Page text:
Judge dismisses lawsuit against school that shut down student paper for publishing an LGBTQ+ edition
Author: Molly Sprayregen
A federal judge has dismissed a lawsuit by trans Nebraska student Marcus Pennell, who alleges his school shut down the student newspaper because it published an edition on LGBTQ+ issues.
“As a graduate, Pennell does not have a legally protected interest in the school’s course offerings, including the newspaper course,” Gerrard wrote, according to Advocate, adding that his legal standing “may have come down to just a matter of days.”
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But he also argued that the school’s paper was run as a “supervised learning experience” rather than a “public forum,” meaning the school has more authority over the content. But he also warned administrators “to remember that policies and decisions to restrict speech in student newspapers, even those operating as nonpublic forums, may run afoul of the First Amendment if they reflect ‘an effort to suppress expression merely because the public officials oppose a speaker’s view.”‘
Rose Godinez, legal director for the Nebraska ACLU, which aided Pennell in the case, told Nebraska Public Media that the organization does not agree with the ruling but that it appreciates “the order emphasizing that this decision is solely related to standing rather than school officials’ conduct. Likewise, we welcome its general warning to school administrators on restricting speech in student newspapers.”
Godinez added, “For now, we plan to take time to discuss this order with our clients. Nothing about this turn of events changes our commitment to ensuring that LGBTQ+ students can learn free of discriminatory retaliation in our schools.”
The controversy began last May, when Northwest High School’s Viking Saga published an edition that addressed several LGBTQ+ issues, including the history of Pride, gender identity, as well as editorials on LGBTQ+ topics.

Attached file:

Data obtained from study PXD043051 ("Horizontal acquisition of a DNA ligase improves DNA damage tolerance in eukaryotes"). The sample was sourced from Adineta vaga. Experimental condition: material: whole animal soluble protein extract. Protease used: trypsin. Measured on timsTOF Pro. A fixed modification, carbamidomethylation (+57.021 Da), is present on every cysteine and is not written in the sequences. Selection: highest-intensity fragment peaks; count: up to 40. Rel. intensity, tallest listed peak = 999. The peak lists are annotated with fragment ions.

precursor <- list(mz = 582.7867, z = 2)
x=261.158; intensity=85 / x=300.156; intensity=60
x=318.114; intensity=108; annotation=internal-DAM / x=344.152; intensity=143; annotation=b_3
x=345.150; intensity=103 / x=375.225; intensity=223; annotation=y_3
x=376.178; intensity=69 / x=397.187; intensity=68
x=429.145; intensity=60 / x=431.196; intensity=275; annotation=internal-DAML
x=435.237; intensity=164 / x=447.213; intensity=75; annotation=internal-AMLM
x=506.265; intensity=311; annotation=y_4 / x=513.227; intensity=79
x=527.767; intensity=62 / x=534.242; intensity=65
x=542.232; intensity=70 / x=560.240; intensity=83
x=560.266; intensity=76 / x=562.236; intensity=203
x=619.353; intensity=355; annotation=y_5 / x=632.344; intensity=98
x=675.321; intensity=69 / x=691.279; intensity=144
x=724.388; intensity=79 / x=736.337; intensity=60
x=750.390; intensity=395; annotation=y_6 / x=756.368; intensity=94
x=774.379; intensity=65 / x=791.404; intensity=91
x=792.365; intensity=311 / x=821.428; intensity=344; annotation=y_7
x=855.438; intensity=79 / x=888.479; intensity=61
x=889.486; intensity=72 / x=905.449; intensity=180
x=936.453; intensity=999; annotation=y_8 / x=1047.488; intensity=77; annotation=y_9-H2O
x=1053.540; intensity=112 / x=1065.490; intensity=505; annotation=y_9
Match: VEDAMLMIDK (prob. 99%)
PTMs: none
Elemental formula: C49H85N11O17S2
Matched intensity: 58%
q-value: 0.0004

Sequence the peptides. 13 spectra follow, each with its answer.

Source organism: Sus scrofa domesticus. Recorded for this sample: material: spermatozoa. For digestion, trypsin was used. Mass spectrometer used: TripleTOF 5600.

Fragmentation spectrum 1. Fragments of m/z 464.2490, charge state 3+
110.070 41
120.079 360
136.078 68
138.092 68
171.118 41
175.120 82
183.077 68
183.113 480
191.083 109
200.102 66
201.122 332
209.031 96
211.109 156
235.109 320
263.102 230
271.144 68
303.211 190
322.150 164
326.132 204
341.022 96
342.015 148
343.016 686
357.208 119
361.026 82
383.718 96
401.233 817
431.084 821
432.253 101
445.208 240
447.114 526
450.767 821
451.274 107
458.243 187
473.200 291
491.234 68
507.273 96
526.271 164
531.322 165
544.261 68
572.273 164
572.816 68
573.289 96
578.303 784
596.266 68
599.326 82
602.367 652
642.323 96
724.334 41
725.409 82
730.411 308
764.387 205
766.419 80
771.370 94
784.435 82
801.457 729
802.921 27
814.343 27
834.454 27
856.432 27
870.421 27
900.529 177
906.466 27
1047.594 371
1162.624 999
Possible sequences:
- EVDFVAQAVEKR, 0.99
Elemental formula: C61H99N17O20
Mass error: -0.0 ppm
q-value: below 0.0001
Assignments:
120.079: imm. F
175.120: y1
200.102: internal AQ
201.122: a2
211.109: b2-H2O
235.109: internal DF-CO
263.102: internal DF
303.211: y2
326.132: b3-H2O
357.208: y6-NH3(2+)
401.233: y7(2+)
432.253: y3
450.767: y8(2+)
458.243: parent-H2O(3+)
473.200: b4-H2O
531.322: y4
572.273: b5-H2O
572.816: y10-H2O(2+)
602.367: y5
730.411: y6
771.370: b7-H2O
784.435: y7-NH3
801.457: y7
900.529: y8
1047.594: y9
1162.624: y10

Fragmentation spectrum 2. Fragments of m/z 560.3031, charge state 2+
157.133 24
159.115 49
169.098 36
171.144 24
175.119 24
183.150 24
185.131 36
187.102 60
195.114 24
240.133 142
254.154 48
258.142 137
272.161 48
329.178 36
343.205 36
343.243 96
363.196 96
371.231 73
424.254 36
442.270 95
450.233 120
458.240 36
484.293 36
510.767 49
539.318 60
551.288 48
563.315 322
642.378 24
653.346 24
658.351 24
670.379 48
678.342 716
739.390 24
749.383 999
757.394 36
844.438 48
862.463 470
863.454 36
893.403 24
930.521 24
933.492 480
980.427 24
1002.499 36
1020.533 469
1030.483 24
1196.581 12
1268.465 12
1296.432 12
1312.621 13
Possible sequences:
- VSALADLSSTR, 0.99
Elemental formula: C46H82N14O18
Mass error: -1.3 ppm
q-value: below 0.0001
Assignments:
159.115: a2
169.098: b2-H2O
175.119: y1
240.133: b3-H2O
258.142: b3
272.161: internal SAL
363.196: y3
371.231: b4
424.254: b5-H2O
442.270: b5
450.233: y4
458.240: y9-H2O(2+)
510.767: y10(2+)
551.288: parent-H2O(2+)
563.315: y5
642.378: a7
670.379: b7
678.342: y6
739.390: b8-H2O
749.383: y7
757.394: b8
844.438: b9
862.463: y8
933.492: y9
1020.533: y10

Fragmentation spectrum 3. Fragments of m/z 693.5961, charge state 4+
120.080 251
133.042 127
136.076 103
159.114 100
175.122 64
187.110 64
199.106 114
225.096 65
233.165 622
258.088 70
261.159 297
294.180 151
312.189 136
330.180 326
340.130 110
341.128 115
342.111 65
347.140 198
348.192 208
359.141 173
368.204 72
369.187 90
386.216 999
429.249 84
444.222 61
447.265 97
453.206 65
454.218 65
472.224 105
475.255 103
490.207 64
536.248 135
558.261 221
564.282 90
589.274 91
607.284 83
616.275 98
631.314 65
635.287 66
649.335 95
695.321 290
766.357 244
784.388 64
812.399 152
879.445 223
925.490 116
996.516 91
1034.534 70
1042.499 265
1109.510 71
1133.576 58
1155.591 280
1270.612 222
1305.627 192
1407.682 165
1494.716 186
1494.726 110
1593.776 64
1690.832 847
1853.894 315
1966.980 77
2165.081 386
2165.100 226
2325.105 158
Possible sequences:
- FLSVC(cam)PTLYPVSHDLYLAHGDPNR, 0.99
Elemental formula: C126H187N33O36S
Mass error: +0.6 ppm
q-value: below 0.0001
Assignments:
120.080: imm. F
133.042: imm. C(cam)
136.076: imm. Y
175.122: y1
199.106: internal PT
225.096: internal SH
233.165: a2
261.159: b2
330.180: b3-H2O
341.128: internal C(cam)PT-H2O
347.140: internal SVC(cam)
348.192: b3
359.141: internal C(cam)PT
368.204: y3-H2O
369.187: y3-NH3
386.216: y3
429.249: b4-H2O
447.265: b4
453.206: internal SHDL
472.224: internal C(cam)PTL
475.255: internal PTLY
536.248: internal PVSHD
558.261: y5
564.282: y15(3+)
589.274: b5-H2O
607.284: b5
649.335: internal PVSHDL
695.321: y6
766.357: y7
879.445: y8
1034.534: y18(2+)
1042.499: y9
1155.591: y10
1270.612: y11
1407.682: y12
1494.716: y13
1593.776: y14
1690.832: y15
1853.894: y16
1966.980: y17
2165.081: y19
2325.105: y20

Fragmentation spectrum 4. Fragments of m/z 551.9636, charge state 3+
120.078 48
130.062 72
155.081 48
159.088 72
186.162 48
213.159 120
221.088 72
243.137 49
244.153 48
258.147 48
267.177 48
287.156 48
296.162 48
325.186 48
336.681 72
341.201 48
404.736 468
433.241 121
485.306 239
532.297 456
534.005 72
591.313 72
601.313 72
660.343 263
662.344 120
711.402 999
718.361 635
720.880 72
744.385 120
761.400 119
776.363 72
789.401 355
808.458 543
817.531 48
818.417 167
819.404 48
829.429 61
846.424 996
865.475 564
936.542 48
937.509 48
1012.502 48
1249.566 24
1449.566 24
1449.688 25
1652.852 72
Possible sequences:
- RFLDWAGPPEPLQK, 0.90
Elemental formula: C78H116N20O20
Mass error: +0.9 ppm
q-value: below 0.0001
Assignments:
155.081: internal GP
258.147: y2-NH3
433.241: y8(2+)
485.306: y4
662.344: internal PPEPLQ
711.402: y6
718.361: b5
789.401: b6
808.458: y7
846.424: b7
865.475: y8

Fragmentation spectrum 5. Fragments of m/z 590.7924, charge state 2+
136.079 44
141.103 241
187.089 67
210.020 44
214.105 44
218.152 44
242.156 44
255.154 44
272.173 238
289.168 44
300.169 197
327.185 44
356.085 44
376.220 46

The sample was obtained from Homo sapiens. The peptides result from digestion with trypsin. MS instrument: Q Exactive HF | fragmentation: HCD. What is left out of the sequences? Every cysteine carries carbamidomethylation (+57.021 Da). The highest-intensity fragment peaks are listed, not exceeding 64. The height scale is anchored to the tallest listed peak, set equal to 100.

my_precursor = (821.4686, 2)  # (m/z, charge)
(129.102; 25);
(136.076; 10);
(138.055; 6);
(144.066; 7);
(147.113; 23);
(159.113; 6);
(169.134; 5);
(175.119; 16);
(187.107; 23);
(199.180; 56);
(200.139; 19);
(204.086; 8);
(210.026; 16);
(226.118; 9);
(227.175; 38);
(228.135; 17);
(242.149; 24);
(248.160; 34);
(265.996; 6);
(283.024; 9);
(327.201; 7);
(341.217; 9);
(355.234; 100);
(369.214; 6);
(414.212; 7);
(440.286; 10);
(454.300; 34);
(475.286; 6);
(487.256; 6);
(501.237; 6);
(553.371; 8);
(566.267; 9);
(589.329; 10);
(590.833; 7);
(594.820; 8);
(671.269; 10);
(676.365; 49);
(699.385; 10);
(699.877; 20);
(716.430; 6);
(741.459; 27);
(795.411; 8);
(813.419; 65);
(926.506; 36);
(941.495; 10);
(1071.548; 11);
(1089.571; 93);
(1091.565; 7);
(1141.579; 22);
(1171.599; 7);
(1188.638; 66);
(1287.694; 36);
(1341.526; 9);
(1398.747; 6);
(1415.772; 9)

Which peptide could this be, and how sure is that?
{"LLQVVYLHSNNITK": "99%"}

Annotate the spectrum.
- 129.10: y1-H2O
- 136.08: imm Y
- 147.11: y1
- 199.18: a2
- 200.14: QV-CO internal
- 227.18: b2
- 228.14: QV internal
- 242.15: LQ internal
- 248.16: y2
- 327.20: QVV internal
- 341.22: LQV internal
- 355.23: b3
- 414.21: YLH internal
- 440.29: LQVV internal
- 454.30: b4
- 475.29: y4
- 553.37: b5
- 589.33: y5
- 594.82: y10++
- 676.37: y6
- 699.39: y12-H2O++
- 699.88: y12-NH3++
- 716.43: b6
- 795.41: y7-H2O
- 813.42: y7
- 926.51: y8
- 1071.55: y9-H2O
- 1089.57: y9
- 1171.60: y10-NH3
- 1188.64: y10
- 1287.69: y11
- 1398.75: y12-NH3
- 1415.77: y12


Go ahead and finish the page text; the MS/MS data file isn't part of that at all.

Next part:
Three days later, staff and students were told that the Saga would be eliminated. Its contracts with a printing service and a local newspaper for advertising were canceled. A school employee told the printer that the contract was being canceled “because the school board and superintendent are unhappy with the last issue’s editorial content.”
“There [were] some things that were…If [taxpayers] read that [issue], they would have been like, ‘Holy cow. What is going on at our school?’” Northwest Public Schools board Vice President Zach Mader told the Grand Island Independent.
Board President Dan Leiser claimed that “most people were upset they were written,” referring to the articles about LGBTQ+ rights.
In addition to the controversy surrounding content, according to students, Saga staff was reprimanded two months prior after using preferred names and pronouns in the paper and was advised by district officials to use only birth names.
A month later, Pennell wrote an editorial about Florida’s Don’t Say Gay law, which was published in the newspaper’s final LGBTQ+ edition.
“I’m sure this is a revenge tactic from the pronoun thing a month or so ago,” an email from board president Leiser read, sent just after the publication of the LGBTQ+ edition. The email is cited in the lawsuit. “But I’m going back and forth in the field and I just keep getting more and more upset…. I’m hot on this one, because it’s not ok. The national media does the same crap and I’ve had enough of it. No more school paper, in my opinion. You give someone an inch, they take a mile.”
The ACLU of Nebraska then helped Pannell and the Nebraska High School Press Association file a lawsuit against the district and its superintendent, alleging the district violated students’ First and Fourteenth Amendment rights. The district has already agreed to bring the newspaper back digitally, but not in print.
Actual Story on LGBTQ Nation
Author: Molly Sprayregen